Turn on the Lights

Every day when I come into my office, I turn on the lights. Not the main overhead lights, but a couple of desk lamps. Why is that significant?

To be honest, I didn’t see this as significant until recently. I’ve used these lamps on my desk for almost ten years. What started as practical purposes for illuminating an otherwise darkish work space. Light for reading and writing because of poor eyes has now become a trigger and a practice.

When the lights are flipped on its time to work. You leave behind what other worries and stresses you have and you focus on the work.

The lights are a trigger for my often sluggish brain and unmotivated hands. When the lights are on, it tells me you have something important to do. It might not be important to the rest of the world, but it's important for my calling, my space, and my area of influence.

A turned on light might be essential reading for solving a particular problem. The illumination of my cheap Ikea lamp may be for crafting a talk or sermon. Sometimes light is for editing a book, writing a book, or meditating on Scripture.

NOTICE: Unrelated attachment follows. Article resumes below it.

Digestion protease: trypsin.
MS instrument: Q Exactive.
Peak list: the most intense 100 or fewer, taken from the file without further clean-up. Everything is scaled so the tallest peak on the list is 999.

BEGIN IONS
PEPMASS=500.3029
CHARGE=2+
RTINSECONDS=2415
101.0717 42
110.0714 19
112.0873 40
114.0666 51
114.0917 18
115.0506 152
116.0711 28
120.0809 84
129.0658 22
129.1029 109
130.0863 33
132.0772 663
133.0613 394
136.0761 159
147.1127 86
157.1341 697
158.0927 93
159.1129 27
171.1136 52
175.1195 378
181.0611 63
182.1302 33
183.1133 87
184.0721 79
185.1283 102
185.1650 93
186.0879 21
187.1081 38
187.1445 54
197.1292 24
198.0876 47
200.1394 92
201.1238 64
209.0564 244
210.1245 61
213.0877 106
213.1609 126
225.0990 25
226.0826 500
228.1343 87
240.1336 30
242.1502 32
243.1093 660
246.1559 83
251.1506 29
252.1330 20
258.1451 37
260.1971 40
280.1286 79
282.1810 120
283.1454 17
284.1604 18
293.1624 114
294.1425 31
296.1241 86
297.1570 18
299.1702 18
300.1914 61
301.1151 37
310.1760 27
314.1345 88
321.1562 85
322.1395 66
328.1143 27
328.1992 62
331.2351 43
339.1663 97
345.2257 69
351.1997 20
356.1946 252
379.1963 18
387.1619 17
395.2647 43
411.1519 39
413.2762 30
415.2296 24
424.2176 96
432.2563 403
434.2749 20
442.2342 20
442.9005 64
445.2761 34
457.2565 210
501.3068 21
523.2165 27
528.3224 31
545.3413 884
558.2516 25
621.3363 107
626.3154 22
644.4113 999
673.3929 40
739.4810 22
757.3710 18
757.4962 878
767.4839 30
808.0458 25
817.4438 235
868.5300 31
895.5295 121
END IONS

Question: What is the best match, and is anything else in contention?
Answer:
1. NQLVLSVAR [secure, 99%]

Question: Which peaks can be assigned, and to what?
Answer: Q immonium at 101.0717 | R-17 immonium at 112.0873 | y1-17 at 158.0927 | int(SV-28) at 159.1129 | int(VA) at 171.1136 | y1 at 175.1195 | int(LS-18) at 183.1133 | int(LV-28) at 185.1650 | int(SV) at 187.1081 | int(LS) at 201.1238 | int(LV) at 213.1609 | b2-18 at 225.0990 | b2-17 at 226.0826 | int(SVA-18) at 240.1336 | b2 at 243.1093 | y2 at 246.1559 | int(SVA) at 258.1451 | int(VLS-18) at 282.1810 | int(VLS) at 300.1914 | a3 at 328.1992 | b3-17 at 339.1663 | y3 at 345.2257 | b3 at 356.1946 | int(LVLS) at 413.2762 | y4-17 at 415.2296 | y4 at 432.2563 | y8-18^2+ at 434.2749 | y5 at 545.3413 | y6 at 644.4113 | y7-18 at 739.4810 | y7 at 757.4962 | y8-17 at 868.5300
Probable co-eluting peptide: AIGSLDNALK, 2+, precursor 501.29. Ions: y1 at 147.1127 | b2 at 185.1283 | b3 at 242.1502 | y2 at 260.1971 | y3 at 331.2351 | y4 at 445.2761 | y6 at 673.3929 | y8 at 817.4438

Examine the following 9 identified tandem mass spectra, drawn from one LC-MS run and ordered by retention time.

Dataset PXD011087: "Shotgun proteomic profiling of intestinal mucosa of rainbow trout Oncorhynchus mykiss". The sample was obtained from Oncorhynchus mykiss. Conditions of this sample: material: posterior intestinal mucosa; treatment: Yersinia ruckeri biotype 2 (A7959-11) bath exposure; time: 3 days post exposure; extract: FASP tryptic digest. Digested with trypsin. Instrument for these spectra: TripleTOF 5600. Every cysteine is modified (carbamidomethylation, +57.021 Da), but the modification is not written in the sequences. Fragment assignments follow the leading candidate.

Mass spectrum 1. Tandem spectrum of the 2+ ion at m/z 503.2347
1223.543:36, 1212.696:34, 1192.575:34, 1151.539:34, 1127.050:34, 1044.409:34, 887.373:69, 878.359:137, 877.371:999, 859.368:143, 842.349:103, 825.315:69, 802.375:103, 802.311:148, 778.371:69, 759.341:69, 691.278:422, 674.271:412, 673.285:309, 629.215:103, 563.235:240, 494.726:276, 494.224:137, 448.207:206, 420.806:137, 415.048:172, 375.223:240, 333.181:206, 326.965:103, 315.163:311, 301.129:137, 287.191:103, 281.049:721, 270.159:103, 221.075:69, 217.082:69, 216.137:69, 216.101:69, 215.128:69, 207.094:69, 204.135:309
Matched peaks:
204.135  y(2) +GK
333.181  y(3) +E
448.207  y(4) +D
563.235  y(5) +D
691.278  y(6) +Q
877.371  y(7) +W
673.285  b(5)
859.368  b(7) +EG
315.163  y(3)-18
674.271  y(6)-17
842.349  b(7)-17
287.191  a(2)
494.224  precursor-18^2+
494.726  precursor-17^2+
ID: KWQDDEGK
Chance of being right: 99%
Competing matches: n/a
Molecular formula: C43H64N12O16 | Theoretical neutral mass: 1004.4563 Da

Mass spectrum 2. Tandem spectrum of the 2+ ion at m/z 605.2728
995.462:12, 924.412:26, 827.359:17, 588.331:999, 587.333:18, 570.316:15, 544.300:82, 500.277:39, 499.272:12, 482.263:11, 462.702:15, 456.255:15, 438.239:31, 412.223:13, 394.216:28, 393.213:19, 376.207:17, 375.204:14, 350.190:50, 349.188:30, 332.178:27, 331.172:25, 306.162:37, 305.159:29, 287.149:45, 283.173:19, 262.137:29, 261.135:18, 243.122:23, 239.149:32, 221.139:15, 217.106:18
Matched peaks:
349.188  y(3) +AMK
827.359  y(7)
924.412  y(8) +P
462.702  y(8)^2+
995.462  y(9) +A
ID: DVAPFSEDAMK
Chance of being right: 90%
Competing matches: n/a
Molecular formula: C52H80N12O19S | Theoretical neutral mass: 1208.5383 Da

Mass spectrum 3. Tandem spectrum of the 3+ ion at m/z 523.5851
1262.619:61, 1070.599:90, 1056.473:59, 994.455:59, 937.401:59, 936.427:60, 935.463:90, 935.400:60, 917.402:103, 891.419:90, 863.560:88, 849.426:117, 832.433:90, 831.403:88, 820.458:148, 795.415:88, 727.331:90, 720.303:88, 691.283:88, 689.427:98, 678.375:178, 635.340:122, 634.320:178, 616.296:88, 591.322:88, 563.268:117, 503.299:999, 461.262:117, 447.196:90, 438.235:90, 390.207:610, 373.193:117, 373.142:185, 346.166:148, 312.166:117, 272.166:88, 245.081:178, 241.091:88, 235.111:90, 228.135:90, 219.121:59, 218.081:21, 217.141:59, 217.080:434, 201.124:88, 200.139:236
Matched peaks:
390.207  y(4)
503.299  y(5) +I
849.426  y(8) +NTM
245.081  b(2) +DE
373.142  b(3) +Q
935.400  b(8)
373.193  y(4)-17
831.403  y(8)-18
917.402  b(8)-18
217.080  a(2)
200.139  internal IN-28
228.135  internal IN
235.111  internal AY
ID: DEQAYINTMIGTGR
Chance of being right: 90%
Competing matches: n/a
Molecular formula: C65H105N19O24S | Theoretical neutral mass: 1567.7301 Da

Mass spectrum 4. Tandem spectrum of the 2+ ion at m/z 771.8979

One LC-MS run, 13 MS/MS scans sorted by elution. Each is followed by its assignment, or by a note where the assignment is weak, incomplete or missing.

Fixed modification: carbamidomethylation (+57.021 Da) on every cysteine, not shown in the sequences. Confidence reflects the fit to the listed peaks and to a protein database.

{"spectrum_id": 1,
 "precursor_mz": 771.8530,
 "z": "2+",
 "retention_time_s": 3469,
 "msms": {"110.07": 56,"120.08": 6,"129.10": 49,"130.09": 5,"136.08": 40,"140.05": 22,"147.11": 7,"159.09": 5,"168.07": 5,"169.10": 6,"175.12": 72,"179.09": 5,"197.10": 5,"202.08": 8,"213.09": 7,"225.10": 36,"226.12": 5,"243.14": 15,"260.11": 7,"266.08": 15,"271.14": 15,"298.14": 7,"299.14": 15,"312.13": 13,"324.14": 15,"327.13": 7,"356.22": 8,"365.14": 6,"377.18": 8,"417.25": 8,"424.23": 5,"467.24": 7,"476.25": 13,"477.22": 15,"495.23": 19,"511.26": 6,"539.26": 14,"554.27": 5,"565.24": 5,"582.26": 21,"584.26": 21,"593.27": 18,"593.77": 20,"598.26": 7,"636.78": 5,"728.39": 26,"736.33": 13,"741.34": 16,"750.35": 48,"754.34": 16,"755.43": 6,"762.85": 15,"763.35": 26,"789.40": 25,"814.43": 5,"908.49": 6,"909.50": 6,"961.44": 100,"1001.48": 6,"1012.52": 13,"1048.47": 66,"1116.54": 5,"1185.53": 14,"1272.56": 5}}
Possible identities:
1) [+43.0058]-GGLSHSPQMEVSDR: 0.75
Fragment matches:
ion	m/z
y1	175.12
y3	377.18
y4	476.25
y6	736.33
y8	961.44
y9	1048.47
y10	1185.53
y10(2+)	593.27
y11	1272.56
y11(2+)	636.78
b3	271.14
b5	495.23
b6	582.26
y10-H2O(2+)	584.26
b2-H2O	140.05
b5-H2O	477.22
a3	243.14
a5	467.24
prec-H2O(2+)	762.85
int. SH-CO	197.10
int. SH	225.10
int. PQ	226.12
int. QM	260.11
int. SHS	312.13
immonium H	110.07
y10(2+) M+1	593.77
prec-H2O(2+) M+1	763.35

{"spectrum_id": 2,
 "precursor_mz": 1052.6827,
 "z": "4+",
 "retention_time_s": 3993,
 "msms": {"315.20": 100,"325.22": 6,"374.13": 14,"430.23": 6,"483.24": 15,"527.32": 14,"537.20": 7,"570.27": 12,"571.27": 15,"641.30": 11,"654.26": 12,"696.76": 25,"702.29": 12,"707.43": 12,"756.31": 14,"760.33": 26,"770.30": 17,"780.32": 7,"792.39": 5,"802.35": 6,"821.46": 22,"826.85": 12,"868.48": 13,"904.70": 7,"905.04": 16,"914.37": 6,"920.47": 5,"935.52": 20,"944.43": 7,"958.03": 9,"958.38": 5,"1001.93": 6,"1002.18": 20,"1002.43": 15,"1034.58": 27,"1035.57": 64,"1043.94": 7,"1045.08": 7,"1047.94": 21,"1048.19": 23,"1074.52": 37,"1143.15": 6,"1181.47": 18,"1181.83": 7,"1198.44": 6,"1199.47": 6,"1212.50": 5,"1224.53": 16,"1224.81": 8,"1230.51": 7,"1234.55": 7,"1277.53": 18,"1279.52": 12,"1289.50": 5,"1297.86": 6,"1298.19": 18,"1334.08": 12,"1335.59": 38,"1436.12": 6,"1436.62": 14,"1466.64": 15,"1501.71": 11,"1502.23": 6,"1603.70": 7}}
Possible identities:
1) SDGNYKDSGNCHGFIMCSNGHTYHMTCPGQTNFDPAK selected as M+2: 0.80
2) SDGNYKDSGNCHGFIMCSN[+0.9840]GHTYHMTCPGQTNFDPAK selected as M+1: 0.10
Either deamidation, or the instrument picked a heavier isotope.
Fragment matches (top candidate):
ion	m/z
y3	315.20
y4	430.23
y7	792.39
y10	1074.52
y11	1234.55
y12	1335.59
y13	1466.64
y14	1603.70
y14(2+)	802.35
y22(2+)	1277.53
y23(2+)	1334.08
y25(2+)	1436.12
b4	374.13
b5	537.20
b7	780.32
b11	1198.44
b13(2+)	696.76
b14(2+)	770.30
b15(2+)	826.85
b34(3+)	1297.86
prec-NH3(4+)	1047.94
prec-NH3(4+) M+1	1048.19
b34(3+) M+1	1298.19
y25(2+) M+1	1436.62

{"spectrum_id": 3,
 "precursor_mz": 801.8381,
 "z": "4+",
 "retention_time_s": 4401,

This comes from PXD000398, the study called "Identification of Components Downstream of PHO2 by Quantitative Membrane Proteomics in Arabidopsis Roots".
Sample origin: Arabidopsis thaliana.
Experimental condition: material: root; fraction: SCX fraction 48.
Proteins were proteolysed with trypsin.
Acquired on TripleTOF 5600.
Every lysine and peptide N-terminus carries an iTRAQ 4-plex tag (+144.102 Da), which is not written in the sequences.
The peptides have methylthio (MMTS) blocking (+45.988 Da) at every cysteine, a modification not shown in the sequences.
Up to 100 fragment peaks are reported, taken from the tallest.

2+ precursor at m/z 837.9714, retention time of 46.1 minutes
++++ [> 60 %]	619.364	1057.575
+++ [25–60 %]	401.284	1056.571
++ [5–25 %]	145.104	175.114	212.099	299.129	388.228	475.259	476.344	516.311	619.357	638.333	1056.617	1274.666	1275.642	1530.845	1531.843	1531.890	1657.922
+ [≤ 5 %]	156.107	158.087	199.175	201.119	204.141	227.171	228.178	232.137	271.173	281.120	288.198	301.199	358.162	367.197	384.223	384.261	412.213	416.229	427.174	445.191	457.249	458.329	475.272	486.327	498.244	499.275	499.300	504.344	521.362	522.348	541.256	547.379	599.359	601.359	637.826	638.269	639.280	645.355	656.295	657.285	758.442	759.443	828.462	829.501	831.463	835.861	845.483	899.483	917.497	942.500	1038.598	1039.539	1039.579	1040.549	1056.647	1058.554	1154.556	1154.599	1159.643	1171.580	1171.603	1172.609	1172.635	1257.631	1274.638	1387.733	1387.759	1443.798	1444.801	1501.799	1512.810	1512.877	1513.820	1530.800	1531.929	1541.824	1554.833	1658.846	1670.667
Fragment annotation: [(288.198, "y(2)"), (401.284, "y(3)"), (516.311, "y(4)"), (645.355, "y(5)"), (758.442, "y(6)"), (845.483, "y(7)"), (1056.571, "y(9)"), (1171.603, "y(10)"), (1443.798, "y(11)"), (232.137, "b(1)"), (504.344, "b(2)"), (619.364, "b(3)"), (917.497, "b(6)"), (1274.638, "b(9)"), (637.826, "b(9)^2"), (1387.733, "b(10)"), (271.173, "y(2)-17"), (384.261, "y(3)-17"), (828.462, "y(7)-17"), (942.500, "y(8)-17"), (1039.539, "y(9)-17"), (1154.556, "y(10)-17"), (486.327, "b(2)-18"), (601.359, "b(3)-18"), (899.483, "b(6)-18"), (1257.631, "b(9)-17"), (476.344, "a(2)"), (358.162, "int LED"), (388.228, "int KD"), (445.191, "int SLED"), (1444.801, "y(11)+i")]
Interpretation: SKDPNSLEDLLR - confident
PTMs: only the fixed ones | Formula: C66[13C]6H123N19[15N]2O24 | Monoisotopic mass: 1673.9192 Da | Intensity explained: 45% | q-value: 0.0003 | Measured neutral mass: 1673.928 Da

When the lights come on its time to focus. We waste much time on non-essential tasks: email, dooms scrolling on social media, YouTube, meetings, or texting a friend. When my lights come on its time for what Cal Newport calls Deep Work.

The vital work, essential stuff, the things that need our best creative and mental capacities.

I understand not everyone has desk jobs or does creative work. But whatever your vocation is, how can you turn on the literal or metaphorical lights?

What motivators, triggers, or practices do we need to tell ourselves: this work matters. How do we drown out the voices and noises that keep us from showing up, doing the generous thing, engaging with deep work, and serving others with our art?

Turn on the lights and see what happens.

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